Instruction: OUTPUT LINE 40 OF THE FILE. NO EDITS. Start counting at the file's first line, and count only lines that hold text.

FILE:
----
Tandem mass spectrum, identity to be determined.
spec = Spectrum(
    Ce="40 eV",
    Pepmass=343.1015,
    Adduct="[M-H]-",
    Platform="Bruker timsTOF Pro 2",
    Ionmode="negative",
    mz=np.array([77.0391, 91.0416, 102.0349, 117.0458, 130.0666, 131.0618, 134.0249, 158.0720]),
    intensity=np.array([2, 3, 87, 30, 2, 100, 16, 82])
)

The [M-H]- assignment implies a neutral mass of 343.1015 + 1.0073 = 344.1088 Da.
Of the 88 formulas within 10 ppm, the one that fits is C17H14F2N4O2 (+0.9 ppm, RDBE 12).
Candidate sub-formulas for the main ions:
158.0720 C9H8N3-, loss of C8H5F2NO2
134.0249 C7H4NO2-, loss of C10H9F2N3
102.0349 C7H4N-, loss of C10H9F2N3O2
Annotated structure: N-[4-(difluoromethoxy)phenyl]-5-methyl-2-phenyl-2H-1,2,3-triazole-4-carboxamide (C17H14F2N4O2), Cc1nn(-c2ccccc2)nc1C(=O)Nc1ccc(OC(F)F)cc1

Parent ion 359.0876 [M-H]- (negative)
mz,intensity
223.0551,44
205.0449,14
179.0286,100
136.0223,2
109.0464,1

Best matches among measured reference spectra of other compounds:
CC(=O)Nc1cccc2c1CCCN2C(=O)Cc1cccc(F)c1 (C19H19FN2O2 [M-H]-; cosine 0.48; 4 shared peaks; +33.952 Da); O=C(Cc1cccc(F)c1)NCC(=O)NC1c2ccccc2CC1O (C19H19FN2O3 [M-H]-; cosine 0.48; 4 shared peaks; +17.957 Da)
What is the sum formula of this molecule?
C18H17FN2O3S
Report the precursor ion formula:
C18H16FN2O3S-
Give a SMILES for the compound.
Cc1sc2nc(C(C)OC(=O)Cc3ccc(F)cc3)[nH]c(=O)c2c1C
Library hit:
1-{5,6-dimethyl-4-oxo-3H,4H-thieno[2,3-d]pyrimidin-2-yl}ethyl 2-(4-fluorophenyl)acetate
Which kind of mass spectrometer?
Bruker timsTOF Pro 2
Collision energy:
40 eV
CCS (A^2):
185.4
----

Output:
185.4